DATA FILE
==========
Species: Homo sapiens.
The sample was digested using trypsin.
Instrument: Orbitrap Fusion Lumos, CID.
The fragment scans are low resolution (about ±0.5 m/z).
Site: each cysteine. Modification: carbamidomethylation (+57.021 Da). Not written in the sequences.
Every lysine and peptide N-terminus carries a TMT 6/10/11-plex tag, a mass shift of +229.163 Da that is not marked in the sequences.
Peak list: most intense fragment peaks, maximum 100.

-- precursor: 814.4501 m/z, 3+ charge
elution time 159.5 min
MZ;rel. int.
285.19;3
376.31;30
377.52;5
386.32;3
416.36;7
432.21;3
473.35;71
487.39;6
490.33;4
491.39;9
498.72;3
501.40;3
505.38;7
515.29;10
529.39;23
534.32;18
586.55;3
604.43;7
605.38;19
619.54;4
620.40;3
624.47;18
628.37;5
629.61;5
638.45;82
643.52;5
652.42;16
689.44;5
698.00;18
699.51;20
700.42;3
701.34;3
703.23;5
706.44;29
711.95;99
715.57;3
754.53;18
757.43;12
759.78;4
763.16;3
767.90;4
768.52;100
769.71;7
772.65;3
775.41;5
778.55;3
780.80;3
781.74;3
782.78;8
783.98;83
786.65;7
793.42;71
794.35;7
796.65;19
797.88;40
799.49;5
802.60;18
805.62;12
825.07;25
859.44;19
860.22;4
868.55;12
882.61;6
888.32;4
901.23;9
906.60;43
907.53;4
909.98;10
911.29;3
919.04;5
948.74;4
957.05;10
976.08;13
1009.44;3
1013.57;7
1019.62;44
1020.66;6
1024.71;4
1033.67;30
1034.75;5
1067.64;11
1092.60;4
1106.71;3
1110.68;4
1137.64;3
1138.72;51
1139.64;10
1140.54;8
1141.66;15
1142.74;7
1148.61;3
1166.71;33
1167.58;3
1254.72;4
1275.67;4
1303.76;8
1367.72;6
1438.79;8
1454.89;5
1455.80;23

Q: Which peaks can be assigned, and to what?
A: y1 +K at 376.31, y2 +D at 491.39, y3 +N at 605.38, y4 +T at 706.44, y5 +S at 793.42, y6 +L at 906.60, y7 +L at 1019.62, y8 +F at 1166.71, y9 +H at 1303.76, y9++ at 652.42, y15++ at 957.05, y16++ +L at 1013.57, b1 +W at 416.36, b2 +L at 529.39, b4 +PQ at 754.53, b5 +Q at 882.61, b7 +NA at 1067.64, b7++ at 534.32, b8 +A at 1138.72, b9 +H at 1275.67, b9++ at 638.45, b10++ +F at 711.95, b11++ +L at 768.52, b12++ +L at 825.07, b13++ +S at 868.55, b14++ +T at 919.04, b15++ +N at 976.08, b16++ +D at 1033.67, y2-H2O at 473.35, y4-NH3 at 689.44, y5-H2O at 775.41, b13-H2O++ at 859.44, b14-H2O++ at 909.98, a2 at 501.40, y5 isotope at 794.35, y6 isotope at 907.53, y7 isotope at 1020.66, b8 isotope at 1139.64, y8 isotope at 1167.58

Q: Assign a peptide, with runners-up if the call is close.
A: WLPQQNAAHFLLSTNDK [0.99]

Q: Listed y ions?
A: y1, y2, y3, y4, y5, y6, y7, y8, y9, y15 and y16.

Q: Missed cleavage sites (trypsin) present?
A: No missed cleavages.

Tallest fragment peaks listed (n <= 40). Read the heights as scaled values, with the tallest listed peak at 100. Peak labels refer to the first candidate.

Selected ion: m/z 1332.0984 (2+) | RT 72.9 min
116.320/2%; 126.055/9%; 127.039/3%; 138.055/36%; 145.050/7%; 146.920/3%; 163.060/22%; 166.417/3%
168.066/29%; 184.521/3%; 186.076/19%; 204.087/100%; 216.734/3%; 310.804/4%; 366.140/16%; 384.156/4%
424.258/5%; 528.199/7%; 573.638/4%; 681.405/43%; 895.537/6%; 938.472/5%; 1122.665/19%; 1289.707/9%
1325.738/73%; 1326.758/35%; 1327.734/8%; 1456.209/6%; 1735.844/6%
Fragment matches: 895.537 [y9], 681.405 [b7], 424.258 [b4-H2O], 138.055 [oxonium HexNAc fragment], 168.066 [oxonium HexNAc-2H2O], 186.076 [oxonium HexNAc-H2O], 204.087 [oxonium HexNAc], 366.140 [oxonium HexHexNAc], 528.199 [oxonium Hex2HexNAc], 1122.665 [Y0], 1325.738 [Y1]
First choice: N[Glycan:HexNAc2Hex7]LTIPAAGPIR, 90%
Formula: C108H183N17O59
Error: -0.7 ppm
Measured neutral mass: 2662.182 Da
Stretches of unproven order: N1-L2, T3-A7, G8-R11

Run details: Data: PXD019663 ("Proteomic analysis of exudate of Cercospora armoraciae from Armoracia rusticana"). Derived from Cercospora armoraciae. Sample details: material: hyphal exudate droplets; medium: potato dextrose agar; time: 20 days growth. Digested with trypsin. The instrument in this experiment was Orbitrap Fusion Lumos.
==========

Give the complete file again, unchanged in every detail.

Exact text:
Species: Homo sapiens.
The sample was digested using trypsin.
Instrument: Orbitrap Fusion Lumos, CID.
The fragment scans are low resolution (about ±0.5 m/z).
Site: each cysteine. Modification: carbamidomethylation (+57.021 Da). Not written in the sequences.
Every lysine and peptide N-terminus carries a TMT 6/10/11-plex tag, a mass shift of +229.163 Da that is not marked in the sequences.
Peak list: most intense fragment peaks, maximum 100.

-- precursor: 814.4501 m/z, 3+ charge
elution time 159.5 min
MZ;rel. int.
285.19;3
376.31;30
377.52;5
386.32;3
416.36;7
432.21;3
473.35;71
487.39;6
490.33;4
491.39;9
498.72;3
501.40;3
505.38;7
515.29;10
529.39;23
534.32;18
586.55;3
604.43;7
605.38;19
619.54;4
620.40;3
624.47;18
628.37;5
629.61;5
638.45;82
643.52;5
652.42;16
689.44;5
698.00;18
699.51;20
700.42;3
701.34;3
703.23;5
706.44;29
711.95;99
715.57;3
754.53;18
757.43;12
759.78;4
763.16;3
767.90;4
768.52;100
769.71;7
772.65;3
775.41;5
778.55;3
780.80;3
781.74;3
782.78;8
783.98;83
786.65;7
793.42;71
794.35;7
796.65;19
797.88;40
799.49;5
802.60;18
805.62;12
825.07;25
859.44;19
860.22;4
868.55;12
882.61;6
888.32;4
901.23;9
906.60;43
907.53;4
909.98;10
911.29;3
919.04;5
948.74;4
957.05;10
976.08;13
1009.44;3
1013.57;7
1019.62;44
1020.66;6
1024.71;4
1033.67;30
1034.75;5
1067.64;11
1092.60;4
1106.71;3
1110.68;4
1137.64;3
1138.72;51
1139.64;10
1140.54;8
1141.66;15
1142.74;7
1148.61;3
1166.71;33
1167.58;3
1254.72;4
1275.67;4
1303.76;8
1367.72;6
1438.79;8
1454.89;5
1455.80;23

Q: Which peaks can be assigned, and to what?
A: y1 +K at 376.31, y2 +D at 491.39, y3 +N at 605.38, y4 +T at 706.44, y5 +S at 793.42, y6 +L at 906.60, y7 +L at 1019.62, y8 +F at 1166.71, y9 +H at 1303.76, y9++ at 652.42, y15++ at 957.05, y16++ +L at 1013.57, b1 +W at 416.36, b2 +L at 529.39, b4 +PQ at 754.53, b5 +Q at 882.61, b7 +NA at 1067.64, b7++ at 534.32, b8 +A at 1138.72, b9 +H at 1275.67, b9++ at 638.45, b10++ +F at 711.95, b11++ +L at 768.52, b12++ +L at 825.07, b13++ +S at 868.55, b14++ +T at 919.04, b15++ +N at 976.08, b16++ +D at 1033.67, y2-H2O at 473.35, y4-NH3 at 689.44, y5-H2O at 775.41, b13-H2O++ at 859.44, b14-H2O++ at 909.98, a2 at 501.40, y5 isotope at 794.35, y6 isotope at 907.53, y7 isotope at 1020.66, b8 isotope at 1139.64, y8 isotope at 1167.58

Q: Assign a peptide, with runners-up if the call is close.
A: WLPQQNAAHFLLSTNDK [0.99]

Q: Listed y ions?
A: y1, y2, y3, y4, y5, y6, y7, y8, y9, y15 and y16.

Q: Missed cleavage sites (trypsin) present?
A: No missed cleavages.

Tallest fragment peaks listed (n <= 40). Read the heights as scaled values, with the tallest listed peak at 100. Peak labels refer to the first candidate.

Selected ion: m/z 1332.0984 (2+) | RT 72.9 min
116.320/2%; 126.055/9%; 127.039/3%; 138.055/36%; 145.050/7%; 146.920/3%; 163.060/22%; 166.417/3%
168.066/29%; 184.521/3%; 186.076/19%; 204.087/100%; 216.734/3%; 310.804/4%; 366.140/16%; 384.156/4%
424.258/5%; 528.199/7%; 573.638/4%; 681.405/43%; 895.537/6%; 938.472/5%; 1122.665/19%; 1289.707/9%
1325.738/73%; 1326.758/35%; 1327.734/8%; 1456.209/6%; 1735.844/6%
Fragment matches: 895.537 [y9], 681.405 [b7], 424.258 [b4-H2O], 138.055 [oxonium HexNAc fragment], 168.066 [oxonium HexNAc-2H2O], 186.076 [oxonium HexNAc-H2O], 204.087 [oxonium HexNAc], 366.140 [oxonium HexHexNAc], 528.199 [oxonium Hex2HexNAc], 1122.665 [Y0], 1325.738 [Y1]
First choice: N[Glycan:HexNAc2Hex7]LTIPAAGPIR, 90%
Formula: C108H183N17O59
Error: -0.7 ppm
Measured neutral mass: 2662.182 Da
Stretches of unproven order: N1-L2, T3-A7, G8-R11

Run details: Data: PXD019663 ("Proteomic analysis of exudate of Cercospora armoraciae from Armoracia rusticana"). Derived from Cercospora armoraciae. Sample details: material: hyphal exudate droplets; medium: potato dextrose agar; time: 20 days growth. Digested with trypsin. The instrument in this experiment was Orbitrap Fusion Lumos.